The Santa Lie Is a Reporter’s Downfall


There’s really just one guiding rule of journalism: tell the truth. Every other one – be unbiased, be observant – comes back to that one.

And yet, there’s one time when it’s officially acceptable to bust that rule. And as a proud member of the Sullivan County Democrat staff, I am prouder still to say I’ve done it. I’ve smashed it to smithereens.

Folks, I’m talking Santa. You know, the big guy with the white beard and the belly that jiggles like a bowl full of jelly. We all know he can’t make it to every place in the world to visit our kiddos, and so we all know that the guy you’re taking photos of at this event in Callicoon or that event in Jeffersonville is not the same dude. My kid, on the other hand, doesn’t know that. She’s been schooled in the magic that is Santa’s ability to clone himself, and that’s all she needs to know. Well, that, and does he have the means to bring a LaLaLoopsy doll to our house this year?

The news that a television anchor in Chicago spilled the Santa beans in the middle of a newscast a few weeks back left me indignant on the behalf of the entire profession. It’s an ethical decision, one I tend to believe should be taught in journalism school.

As I sit down to type up a quick caption for the photo of your little darling sitting on some random fat guy’s knee (oh, I know, it’s all fake stuffing Mister), I cannot bring myself to be the one who breaks that news to the kids.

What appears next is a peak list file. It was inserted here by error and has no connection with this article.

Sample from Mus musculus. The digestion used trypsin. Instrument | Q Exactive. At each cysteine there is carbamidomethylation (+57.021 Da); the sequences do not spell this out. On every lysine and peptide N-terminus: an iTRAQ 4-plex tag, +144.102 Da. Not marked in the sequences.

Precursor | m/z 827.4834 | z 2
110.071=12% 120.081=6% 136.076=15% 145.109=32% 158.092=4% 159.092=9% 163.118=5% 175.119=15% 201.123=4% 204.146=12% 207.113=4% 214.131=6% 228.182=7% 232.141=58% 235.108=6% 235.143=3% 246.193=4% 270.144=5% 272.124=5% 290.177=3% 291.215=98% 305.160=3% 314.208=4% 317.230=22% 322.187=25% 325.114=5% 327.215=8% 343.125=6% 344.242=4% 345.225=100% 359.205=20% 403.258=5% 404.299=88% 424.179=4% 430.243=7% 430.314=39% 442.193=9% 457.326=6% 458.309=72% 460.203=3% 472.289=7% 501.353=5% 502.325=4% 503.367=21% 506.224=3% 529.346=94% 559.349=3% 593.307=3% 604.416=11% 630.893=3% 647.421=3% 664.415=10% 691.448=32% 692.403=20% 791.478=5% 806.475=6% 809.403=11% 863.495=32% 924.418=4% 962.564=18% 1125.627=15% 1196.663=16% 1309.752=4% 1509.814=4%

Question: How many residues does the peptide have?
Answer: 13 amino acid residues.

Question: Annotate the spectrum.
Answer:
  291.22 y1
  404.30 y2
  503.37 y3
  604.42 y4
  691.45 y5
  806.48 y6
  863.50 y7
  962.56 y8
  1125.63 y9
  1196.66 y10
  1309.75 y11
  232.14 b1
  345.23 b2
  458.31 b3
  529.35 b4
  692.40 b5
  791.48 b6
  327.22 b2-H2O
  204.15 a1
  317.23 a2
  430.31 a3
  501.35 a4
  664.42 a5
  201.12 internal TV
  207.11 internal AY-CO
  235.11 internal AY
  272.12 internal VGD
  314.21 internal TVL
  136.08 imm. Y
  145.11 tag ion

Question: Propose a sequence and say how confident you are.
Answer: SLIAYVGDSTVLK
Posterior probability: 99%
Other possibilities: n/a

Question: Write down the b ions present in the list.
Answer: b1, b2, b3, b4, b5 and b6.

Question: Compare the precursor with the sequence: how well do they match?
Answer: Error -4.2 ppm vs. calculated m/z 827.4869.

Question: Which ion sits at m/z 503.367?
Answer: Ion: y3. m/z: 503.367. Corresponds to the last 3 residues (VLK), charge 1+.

Because what do parents do when they see a photo of their child in the paper? First we smile, then we shriek, and then we call the kids over to get a look. And with my little voracious reader, I’m more than a little aware that the caption is part of the whole shebang.

I’m sorry, journalism diehards. My apologies to Edward R. Murrow and the rest of the gang. I refuse to be the one who breaks a child’s heart at Christmas.

If that makes me a liar, well, he can bring me coal this holiday. I’ll take my lumps!

Would you want a reporter to tell the truth about Santa? Really? 

Comments

  1. Hear, hear. Also, here, here.

  2. I think you just 'Spilledlook the Beans' in your dribble "I won't be the one to spill the beans about Santa"

  3. Eh, I'm in the it's a silly tradition camp – we chose to tell our kids that Santa was the spirit of Christmas and that anyone could be a Santa. From very early ages (3ish) they were allowed to be a secret Santa for the neighbor, a teacher, or a friend. They loved being in on the "secret" and doing for others.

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